David Muhlbaum: Good. Okay. Go out if you can and get your booster. Sounds good.

Sandy Block: Or your first one, if you haven't gotten it.

David Muhlbaum: Or your first one. Yes. Good grief. Coming up next, we will get to talk to Brandon Copeland, NFL linebacker and Kiplinger contributor, stick around.

Brandon Copeland on Reaching Financial Freedom

David Muhlbaum: Today, we're welcoming back to Your Money's Worth Brandon Copeland, a man who plenty of people know as a professional football player currently signed to the Atlanta Falcons, where he's a linebacker. But at Kiplinger, we also know him as a contributing editor, and those are just two of the many jobs he holds down.

We hope you've seen the content he's been creating for us over the past year, videos about all sorts of topics, real nuts and bolts stuff about the, not so obvious cost of ownership, as well as a fascinating sit down with a WNBA player and now team owner, Renee Montgomery. Yeah. We're going to put in the links -- Brandon's got his own page on our site. So welcome back, Brandon, and also joining us for this segment is Kyle Woodley, our senior investing editor, and a guy who knows football better than me and we'll have some questions about Brandon's day job as well. So welcome, Brandon.

Brandon Copeland: Hello. Hello. Hello. I'm excited to be back. The difference in a year... Last year at this time, we couldn't even go outside.

David Muhlbaum: That's right.

Brandon Copeland: Now we can go outside a little bit.

David Muhlbaum: Yeah. Well, when we spoke last year, you were in a hotel lobby outside the New England Patriots practice facility up in Foxborough, Massachusetts, and today it's the middle of the regular season and, well, you're playing for the Atlanta Falcons. So I've got two questions. Where are you right now? And where do you call home? Like, where is your house?

Brandon Copeland: Yeah. No, I'm actually literally in the Atlanta Falcons players' lounge right now, and my home... So, in-season, we have an apartment five minutes away from here. I try to live as close to the facility as possible, but my home is Florida now. It used to be New Jersey, but now it's Florida. Like most people, trying to make some tax moves. Smart moves.

David Muhlbaum: Yeah. You just hit on a Kiplinger classic right there.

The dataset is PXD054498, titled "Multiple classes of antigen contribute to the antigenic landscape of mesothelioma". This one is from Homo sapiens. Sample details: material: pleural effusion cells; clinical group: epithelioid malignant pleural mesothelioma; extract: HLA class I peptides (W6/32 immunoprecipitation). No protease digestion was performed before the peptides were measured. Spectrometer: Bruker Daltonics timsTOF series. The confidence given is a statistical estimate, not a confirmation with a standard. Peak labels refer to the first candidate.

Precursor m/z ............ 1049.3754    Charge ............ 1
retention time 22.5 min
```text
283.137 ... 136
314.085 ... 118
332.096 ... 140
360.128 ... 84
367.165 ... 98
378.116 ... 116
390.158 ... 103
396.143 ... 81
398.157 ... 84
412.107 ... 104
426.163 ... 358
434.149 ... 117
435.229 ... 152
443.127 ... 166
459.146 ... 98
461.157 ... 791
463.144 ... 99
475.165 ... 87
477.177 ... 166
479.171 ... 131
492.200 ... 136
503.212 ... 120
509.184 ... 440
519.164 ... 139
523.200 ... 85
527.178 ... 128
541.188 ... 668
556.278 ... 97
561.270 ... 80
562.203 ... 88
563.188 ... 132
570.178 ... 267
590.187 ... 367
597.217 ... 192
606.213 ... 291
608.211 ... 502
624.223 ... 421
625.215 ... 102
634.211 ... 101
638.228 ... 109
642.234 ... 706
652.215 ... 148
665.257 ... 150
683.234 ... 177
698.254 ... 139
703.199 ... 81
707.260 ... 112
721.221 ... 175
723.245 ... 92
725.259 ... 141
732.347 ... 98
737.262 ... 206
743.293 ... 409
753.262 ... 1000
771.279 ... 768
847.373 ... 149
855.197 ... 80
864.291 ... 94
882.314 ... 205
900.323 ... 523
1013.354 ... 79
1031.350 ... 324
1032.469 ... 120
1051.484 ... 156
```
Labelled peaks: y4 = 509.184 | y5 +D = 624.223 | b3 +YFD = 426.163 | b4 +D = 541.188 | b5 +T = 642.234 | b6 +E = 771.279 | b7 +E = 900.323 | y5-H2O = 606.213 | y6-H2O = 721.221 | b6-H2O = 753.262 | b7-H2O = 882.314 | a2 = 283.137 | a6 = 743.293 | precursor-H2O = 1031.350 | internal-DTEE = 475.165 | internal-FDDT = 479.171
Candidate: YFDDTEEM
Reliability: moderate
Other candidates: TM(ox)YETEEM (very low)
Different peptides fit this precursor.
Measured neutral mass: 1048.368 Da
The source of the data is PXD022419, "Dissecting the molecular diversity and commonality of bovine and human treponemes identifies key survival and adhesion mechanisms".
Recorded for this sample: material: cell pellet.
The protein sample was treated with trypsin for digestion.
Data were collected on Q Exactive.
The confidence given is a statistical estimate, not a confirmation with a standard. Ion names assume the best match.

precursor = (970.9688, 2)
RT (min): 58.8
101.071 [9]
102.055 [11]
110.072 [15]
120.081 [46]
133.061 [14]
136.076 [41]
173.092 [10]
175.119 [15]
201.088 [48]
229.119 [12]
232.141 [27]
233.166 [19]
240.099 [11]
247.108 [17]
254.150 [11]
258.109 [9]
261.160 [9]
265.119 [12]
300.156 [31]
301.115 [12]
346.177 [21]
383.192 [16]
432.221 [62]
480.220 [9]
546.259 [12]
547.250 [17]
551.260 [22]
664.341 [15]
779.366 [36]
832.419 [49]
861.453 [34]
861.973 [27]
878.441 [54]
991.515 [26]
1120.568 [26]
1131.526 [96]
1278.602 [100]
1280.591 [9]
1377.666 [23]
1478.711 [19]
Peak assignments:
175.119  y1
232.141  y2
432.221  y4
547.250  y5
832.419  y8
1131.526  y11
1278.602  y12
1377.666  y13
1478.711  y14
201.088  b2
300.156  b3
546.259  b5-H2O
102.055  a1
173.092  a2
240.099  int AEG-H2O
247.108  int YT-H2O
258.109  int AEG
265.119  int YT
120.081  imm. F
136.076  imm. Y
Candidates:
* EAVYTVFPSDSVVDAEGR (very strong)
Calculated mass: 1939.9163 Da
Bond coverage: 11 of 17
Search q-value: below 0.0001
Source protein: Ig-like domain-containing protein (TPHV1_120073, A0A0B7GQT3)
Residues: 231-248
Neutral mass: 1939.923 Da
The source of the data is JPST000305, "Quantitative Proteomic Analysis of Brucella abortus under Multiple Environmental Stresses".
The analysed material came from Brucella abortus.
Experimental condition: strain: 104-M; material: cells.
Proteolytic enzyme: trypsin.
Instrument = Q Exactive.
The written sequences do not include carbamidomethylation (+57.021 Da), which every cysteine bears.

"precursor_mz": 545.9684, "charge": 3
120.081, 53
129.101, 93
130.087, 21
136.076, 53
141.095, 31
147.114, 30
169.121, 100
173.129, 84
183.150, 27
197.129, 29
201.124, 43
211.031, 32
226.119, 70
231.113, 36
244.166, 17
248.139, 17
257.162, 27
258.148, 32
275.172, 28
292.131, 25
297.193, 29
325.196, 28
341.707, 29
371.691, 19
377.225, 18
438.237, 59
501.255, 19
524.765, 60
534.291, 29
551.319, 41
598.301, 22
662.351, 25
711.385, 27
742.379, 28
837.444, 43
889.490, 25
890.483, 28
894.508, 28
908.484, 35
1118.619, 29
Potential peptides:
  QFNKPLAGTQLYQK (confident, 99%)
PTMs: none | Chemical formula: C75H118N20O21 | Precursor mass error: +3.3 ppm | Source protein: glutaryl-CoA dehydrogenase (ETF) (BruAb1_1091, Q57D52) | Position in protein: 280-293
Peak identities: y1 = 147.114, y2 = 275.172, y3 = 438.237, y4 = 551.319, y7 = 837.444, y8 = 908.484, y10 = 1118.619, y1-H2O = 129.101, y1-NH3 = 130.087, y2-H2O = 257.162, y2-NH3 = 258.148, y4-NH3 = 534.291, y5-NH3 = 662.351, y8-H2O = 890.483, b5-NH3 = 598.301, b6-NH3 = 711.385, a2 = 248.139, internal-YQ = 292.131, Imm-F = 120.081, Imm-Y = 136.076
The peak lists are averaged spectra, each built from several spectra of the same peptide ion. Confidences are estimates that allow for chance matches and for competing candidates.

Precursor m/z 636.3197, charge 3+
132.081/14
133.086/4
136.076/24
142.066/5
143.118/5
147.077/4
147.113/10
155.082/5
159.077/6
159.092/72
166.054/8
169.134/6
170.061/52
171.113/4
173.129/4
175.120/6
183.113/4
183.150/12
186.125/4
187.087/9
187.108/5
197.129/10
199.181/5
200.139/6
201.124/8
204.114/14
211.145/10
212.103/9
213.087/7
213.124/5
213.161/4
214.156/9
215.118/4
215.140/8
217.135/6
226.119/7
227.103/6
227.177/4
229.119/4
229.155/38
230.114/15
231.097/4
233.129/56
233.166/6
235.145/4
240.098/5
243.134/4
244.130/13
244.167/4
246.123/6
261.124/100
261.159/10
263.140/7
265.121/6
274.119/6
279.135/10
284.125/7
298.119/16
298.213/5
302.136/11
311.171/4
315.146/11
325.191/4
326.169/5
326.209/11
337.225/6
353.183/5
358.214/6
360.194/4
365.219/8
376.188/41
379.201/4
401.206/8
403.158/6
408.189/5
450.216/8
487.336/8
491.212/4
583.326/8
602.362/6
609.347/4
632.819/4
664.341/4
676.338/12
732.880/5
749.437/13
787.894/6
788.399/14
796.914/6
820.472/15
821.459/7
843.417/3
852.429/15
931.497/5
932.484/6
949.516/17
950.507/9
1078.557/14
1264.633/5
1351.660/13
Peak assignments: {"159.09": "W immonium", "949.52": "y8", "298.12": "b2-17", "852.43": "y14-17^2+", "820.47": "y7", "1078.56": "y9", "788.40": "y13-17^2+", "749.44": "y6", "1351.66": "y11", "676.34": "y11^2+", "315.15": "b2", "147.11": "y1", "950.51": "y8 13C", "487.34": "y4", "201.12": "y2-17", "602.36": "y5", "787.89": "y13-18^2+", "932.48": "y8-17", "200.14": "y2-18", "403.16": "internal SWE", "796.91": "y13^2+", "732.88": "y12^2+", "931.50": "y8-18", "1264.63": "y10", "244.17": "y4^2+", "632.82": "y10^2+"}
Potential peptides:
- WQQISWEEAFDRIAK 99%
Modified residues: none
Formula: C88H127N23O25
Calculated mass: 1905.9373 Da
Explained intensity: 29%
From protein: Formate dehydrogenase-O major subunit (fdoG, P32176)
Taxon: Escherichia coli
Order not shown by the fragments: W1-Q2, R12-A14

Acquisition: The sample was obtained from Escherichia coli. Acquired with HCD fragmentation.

Sandy Block: That's my lane.

David Muhlbaum: Now why, everybody? Because Florida doesn't have a...

Brandon Copeland: State tax.

Sandy Block: State income tax.

David Muhlbaum: Okay. But Brandon is literally exposed to what is known as the jock tax. Sandy, you're going to explain the jock tax to us?

Sandy Block: Oh, no. I bet Brandon can explain it better than I can because he actually has to pay it. Right, Brandon?

Brandon Copeland: Yeah. 100% Sandy. Yeah, no. Pretty much. Actually it's funny. I started my own podcast, Money Music Culture and this week we were talking about it because literally it's similar. Every week, depending on where we play, we get taxed. So whether we're playing in New York, we're getting taxed at the New York rate. And if we play in California, we get taxed at the California rate.

Brandon Copeland: We play in London, we have to pay London tax. We have to pay UK tax, right? And so whenever I look at my schedule and I see we play the Miami Dolphins, great, Tampa Bay, great, Texans, great, right? It's a little extra money in that check that week. And that's always a good thing for me personally.

Sandy Block: And just to add to that, it isn't really just an issue for jocks, although you probably pay more. This is something we wrote about quite a bit right after the pandemic, because a lot of people lived in a lot of different places and depending on the state, you could work in a... It's all over the map in terms of rules, but you could work in a state for just a couple of days and have to file income taxes in that state. It really varies. And obviously, you guys are very public, so it's hard for... If I worked in California for three days, they might not notice, but if you're playing there, they know you're there.

Brandon Copeland: Yeah. No, it definitely hurts that 13% or so gone out of your check. You're like, "Man, I wish we could play this on the state borderline. Can't we play this in Washington?"

Sandy Block: Nevada. That's right.

David Muhlbaum: Yeah. Right. That's California. I can tell by the number. Kyle. Well, that's where one of his houses is.

Kyle Woodley: I was going to say that's where one of them is, but when Brandon's not busy onto the Dolphins' woeful season, he's elbow deep in the real estate biz. I mean, do you mind telling the listeners a little bit about where you've been buying up houses? Why you chose the locations you did? And any other little gems you've discovered about this crazy real estate market?

Brandon Copeland: Yeah. So started real estate in 2016, started studying, started going and viewing places in 2017. Finally got the gumption and the courage to actually buy my first home in Detroit. I bought a home in Detroit because I was playing with the Lions so that I could watch the entire process. It was a co-investment with a former Detroit Lion.

And from that process, I was able to figure out what my own process wouldl be where I could start investing on my own. And so since then, we've done a number of flips in Detroit and we've also started transitioning, doing things in New Jersey, Baltimore, my hometown. And I think what I have done and what I am doing is I'm always looking at the process and not being lazy, but just trying to figure out how can I do this smarter or more efficient?